NMNH - Mammals 

Actual Collection Sizes 
1926 81,997 

1976 482,473 

Curatorial Assessment 

"I thing the decreasing rate that you see in the curve between 1960 and 1975 
will continue. Our collection is large and includes most of the common forms. 
It will become more and more difficult to find material to add to the collections, 



iiooooo. .. 



^ 800000. 


^ 600000 





100000. .. 





1920. 1930. 1940. 1950- 1S60. 197Q. 1980. 1990- 2000- 2010- 202G 



NMNH - Meteorites 

Actual Collection Sizes 
1964 5,000 

1976 14,307 

Curatorial Assessment 

"There is no doubt that there will be a very slight increase in this 
collection. Over the last hundred years, almost all the large meteorites that 
have fallen over the last few million years have been collected. The main 
number to be collected henceforth will be ones which fall during the next 20 
years. Needless to say, this will be a very small number; therefore, we can 
expect very little growth in this collection." 







> 300000. 

^ 250000.1 







^^ ^o ^^ ^<? ^^ ^^ 

o '& ^o 



NMNH - Mineralogy- 
Actual Collection Sizes 
1966 121,648 

1976 202,690 

Curatorial Assessment 

"There will be some increase in this colle-tion but not very much. We now 
have in our collections specimens of almost every species of minerals and there 
will be very few new ones found in the future." 




^ 900000. 

S 800000. 

Q 700000 




^ 5G0GG0 







projection . 



y^ ^^00^^^ Curatorial 

! 1 \ 1 \ \ \ 1 



— 1 i 

1965. 1970. 1975. 1980. 1985- 1990- 1995. 2000- 2005. 2010- 2015- 2020 



NMNH - Mollusks 

Actual Collection Sizes 
1966 9,941,443 

1976 10,570,172 

Curatorial Assessment 

"I predicted such a large increase in the mollusks collection because we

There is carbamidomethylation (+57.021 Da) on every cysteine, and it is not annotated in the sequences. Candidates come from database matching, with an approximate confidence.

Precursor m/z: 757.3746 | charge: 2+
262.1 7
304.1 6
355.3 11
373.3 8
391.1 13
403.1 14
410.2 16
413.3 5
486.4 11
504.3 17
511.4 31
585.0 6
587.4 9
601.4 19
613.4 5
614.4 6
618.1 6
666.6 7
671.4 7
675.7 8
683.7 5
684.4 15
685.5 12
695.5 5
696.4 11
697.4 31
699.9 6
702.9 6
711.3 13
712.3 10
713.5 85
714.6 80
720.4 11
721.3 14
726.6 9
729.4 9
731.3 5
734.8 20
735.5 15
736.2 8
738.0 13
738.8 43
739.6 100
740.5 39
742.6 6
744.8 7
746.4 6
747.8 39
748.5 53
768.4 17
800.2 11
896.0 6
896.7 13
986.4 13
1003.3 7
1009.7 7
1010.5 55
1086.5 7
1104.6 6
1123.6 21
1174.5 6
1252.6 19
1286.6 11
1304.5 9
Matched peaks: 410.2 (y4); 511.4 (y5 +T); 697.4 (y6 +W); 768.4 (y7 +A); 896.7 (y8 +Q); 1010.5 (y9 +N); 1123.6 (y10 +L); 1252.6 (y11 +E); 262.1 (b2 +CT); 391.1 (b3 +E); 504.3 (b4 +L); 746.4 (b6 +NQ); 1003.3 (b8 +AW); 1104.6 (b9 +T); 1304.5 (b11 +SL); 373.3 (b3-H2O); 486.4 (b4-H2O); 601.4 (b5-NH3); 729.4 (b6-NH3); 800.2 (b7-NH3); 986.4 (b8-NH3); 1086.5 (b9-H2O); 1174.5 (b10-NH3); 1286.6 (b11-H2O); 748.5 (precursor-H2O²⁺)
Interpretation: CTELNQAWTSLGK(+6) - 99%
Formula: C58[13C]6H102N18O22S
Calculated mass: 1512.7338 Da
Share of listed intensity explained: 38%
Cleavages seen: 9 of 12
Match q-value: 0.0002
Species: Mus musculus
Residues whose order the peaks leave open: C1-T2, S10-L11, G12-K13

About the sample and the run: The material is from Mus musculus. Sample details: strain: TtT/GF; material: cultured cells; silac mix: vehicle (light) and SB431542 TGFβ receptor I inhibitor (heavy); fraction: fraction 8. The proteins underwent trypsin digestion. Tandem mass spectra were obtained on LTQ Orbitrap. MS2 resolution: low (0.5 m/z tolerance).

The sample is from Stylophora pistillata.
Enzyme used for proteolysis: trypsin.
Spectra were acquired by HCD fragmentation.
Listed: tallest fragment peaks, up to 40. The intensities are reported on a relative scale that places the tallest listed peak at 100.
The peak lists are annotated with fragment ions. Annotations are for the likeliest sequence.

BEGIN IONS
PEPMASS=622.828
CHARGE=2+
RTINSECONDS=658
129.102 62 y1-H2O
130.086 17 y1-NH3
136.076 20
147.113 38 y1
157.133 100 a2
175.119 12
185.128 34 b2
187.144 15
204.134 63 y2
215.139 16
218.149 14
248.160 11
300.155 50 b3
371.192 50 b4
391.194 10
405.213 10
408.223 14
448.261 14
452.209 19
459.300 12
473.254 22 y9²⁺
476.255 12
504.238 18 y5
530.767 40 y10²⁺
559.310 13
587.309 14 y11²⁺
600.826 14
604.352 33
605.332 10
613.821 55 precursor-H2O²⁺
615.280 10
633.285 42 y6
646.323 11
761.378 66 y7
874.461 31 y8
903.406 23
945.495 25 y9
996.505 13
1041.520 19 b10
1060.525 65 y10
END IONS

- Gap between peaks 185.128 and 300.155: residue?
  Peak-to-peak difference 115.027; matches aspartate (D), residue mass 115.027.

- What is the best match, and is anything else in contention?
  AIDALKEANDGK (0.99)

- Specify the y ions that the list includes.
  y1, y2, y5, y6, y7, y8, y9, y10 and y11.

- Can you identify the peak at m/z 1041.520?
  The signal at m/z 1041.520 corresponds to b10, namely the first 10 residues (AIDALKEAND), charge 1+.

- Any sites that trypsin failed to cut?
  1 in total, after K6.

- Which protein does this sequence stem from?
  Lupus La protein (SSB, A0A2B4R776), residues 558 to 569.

have just hired Dr. Arthur Clarke to work on fresh water mollusks. He is an 
exceedingly energetic person in a field in which there has not been an energetic 
person for many years. He is starting a monograph on the freshwater mollusks 
of the United States and I am sure this will result in many collections added 
to this Museum." 



Statements by the Bureaus About Their Collections 


In 1859 Peter Cooper, one of the extraordinary Americans of the nineteenth 
century, opened an institution consisting of a free school, a library, and a 
lecture forum, Tliis educational facility, called the Cooper Union for the 
Advancement of Science and Art, was available to the respectable needy without 
regard for race, color or sex. It provided education for thousands of men and 
women, many of them immigrants, who might otherwise have been bound to employm.ent 
with little future. 

The entire establishment of Cooper Union — administration, programs, and 
building — was financed by Peter Cooper. Among the activities he had wished to 
include, but could not afford at the time, was a museum of "art, science and 
nature." Although the resources of the young institution did not permit the 
immediate formation of collections, the original plans provided space for a 

Late in the century Cooper's granddaughters, Sarah, Eleanor and Amy Hewitt, 
decided to establish the museum envisioned by their grandfather. Their sense of 
the practical, as well as their own tastes and interests, led them to propose not 
a general museum — New York by this time had already acquired both an art museum 
and a natural history museum — but a museum that could serve the designer, the 
artisan, and the student. In their travels abroad the Hewitt sisters had seen 
and admired the collections of the South Kensington Museum (now the Victoria & 
Albert MuseumO in London and the Musee des Arts Decoratifs in Paris, and they 
strongly believed that a similar collection would be useful in raising the 

A^l . 

standards of design in this country. In May of 1897 the Hewitt sisters opened 
the Cooper Union Museum for the Arts of Decoration. 

Within a few years several important private collections were acquired by 
gift or purchase. The gift by J. Pierpont Morgan of three European textile 
collections placed the Cooper Union in the rank of the South Kensington and 
Berlin museums in the field of textiles. The Museum also acquired the Italian 
architectural and decorative drawings belonging to the Cavaliere Giovanni 
Piancastelli, Curator of the Borghese Collection. Several years later, the 
Museum purchased the remarkable collection of Leon Decloux, an architect and